Today, there is almost no possibility of infection. All modern acupuncture needles are for single use only. I have personally performed at least 20,000 treatments without any infection or injury. Modern acupuncture needles are made of surgical stainless steal so they cannot rust. The needles are packaged in a nitrogen gas environment so that no microorganisms or bacteria can live on them. Your acupuncturist will swab each point to be needled with isopropyl alcohol or other cleansing liquid that ensures that nothing on your skin gets a free ride into your body, again reducing any risk of infection.
Occasional small bruises may form at an insertion site. This happens when small capillaries are broken by the needle. This cannot be avoided because capillaries are not detectable through touch. In my experience I see a bruise form in approximately one treatment out of ten.
The one risk associated with acupuncture is called a pneumothorax. This is an injury to the pleural membrane that protects your lungs and separates them from your chest wall. This is a very uncommon injury because all licensed acupuncturists study anatomy and are trained to specifically avoid this from happening.
How Deep do the Needles Go?
This is the most common question that I receive from my patients. My answer is always “just deep enough”. Some of the nerve muscle junctions or acupuncture points are just under the skin and some are deeper, the average being about 1/4 inch below the skin. An example of a deep point would occur in a largely muscled football player who has sciatica. Sciatica occurs when a deep muscle in the hip joint presses on a nerve. In order to resolve this very painful condition the acupuncture needle has to trigger that deep muscle to relax. In a larger person this would require a six inch long needle. In each person, depending on their medical condition and the size and shape of their body, each needle needs to go just deep enough.
What About the Statistics?
Some medical research statistics suggest that acupuncture is not significantly effective and some research suggests that acupuncture is the most beneficial and least harmful treatment for many conditions. I would like to speak to the research that “proves” acupuncture is not an effective treatment. In modern research we use a standard called a double blind study. With respect to research on acupuncture this means that the patient and the practitioner are not allowed to have ever had acupuncture before or know anything about how it is actually works.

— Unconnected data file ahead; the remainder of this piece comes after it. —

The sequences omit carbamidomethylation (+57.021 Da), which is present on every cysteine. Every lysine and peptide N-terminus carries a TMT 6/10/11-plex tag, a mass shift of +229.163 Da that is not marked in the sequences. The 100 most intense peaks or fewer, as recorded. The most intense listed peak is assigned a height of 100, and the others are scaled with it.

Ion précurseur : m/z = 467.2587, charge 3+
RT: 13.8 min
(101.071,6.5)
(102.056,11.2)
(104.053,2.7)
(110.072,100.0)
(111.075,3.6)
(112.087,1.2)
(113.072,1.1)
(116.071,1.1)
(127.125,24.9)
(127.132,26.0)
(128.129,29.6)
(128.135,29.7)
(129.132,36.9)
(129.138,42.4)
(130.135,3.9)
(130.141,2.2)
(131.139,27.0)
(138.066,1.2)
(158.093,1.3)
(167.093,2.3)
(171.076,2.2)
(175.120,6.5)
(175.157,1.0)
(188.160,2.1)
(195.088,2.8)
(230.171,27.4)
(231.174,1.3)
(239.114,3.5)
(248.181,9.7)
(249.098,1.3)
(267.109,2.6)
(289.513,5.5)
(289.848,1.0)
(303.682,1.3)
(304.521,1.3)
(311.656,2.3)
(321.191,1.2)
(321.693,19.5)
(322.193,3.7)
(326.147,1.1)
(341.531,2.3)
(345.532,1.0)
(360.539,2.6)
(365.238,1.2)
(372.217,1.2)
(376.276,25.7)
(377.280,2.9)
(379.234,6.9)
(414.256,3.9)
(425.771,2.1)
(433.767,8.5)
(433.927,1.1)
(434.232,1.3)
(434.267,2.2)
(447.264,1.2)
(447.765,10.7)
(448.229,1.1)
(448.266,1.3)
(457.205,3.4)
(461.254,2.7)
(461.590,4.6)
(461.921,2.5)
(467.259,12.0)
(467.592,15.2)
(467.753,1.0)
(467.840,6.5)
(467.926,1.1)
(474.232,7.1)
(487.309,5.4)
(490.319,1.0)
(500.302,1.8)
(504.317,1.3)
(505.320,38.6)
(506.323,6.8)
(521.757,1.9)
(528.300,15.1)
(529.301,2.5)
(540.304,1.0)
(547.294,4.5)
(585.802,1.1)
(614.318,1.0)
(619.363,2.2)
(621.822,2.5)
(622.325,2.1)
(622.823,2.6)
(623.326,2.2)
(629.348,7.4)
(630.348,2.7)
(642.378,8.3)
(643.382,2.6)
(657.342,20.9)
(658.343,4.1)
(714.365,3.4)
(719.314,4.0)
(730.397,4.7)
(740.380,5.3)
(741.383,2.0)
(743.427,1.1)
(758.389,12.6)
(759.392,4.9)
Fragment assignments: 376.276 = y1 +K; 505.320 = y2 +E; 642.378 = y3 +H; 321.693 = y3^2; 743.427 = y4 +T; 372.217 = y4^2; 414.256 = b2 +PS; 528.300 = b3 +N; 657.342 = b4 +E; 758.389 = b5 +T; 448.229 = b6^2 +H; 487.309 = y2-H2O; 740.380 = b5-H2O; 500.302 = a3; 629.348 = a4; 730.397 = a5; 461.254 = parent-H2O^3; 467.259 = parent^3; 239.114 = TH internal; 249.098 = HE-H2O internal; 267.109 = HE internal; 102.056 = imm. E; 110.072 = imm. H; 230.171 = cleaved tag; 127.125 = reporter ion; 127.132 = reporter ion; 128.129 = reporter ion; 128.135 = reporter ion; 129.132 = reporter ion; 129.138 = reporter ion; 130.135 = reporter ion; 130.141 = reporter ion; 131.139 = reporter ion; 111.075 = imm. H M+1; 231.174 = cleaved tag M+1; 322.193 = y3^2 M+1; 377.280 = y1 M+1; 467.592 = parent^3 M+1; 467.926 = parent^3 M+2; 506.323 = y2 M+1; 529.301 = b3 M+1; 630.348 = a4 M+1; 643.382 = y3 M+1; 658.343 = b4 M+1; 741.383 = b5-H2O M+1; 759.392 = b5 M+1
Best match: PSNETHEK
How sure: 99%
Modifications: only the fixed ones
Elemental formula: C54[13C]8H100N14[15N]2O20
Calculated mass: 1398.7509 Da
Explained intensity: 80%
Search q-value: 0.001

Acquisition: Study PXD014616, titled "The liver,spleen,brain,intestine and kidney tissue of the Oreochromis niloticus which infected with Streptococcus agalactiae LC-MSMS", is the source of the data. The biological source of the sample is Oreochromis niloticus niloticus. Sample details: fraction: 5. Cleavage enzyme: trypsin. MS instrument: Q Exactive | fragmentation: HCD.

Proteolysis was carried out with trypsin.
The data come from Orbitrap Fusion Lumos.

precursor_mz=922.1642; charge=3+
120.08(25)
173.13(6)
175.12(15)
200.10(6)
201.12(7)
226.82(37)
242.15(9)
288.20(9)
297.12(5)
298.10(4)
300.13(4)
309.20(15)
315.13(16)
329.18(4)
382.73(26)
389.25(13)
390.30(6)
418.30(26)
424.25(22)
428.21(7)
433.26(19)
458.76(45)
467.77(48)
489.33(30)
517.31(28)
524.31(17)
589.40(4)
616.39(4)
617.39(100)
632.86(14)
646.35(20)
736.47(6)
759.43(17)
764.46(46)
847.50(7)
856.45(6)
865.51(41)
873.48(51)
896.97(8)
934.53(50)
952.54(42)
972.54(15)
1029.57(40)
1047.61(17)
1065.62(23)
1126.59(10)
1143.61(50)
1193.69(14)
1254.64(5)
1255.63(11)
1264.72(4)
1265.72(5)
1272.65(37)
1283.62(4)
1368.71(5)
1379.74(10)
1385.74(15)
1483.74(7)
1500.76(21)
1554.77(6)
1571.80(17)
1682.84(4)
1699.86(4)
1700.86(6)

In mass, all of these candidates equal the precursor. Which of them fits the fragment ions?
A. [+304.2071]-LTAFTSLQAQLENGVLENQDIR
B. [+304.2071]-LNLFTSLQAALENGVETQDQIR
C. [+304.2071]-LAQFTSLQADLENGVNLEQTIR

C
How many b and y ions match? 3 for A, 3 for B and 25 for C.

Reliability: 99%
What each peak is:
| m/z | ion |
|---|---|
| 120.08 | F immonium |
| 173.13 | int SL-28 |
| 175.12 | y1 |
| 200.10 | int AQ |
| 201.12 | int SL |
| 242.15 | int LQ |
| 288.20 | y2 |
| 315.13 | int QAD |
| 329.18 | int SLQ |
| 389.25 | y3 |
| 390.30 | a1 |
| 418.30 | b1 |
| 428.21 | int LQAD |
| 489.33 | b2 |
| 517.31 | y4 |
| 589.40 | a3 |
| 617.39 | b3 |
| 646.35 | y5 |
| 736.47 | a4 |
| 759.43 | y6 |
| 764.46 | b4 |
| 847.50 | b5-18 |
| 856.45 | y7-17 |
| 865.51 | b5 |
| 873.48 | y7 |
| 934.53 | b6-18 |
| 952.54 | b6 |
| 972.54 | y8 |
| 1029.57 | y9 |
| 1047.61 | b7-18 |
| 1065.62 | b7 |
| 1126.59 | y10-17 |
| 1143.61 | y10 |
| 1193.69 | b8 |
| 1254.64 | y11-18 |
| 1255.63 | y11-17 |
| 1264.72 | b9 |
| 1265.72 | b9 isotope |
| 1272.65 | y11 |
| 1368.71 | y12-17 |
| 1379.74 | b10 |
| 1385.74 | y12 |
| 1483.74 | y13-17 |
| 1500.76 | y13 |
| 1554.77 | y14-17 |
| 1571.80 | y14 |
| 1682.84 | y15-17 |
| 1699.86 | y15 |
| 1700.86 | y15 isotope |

The practitioner is given locations of acupuncture points that may or may not be actual points, they insert the needles and see what happens. There is no communication between the practitioner and the patient.
There are two great flaws to this kind of research. First, the charts that show people where acupuncture points are a general guideline. The charts are meant to guide the practitioner to begin a physical investigation to find that point on that particular person. So the idea of real and false acupuncture points based on a rough drawing of the body is kind of irrelevant. Second, acupuncture requires constant communication between the patient and the practitioner. Both must agree that each needle is in the right place based on physical sensations and actual changes in nerve and muscle function.
Real acupuncture cannot be tested by a double blind study because it requires that two people subjectively agree that the treatment is having a tangible effect on the patient and their condition.
What Can Acupuncture Treat?
The World Health Organization (WHO) recommends acupuncture for the following conditions.
- low back pain
- neck pain
- tennis elbow
- knee pain
- periarthritis of the shoulder
- facial pain (including craniomandibular disorders)
- dental pain
- tempromandibular (TMJ) dysfunction
- rheumatoid arthritis
- induction of labor
- correction of malposition of fetus (breech presentation)
- morning sickness
- nausea and vomiting
- postoperative pain
- essential hypertension
- primary hypotension
- renal colic
- adverse reactions to radiation or chemotherapy
- allergic rhinitis, including hay fever
- biliary colic
- depression (including depressive neurosis and depression following stroke)
- acute bacillary dysentery
- primary dysmenorrhea
- acute epigastralgia
- peptic ulcer
- acute and chronic gastritis
There are over 80 other conditions that are still being reviewed for acupuncture as an effective treatment.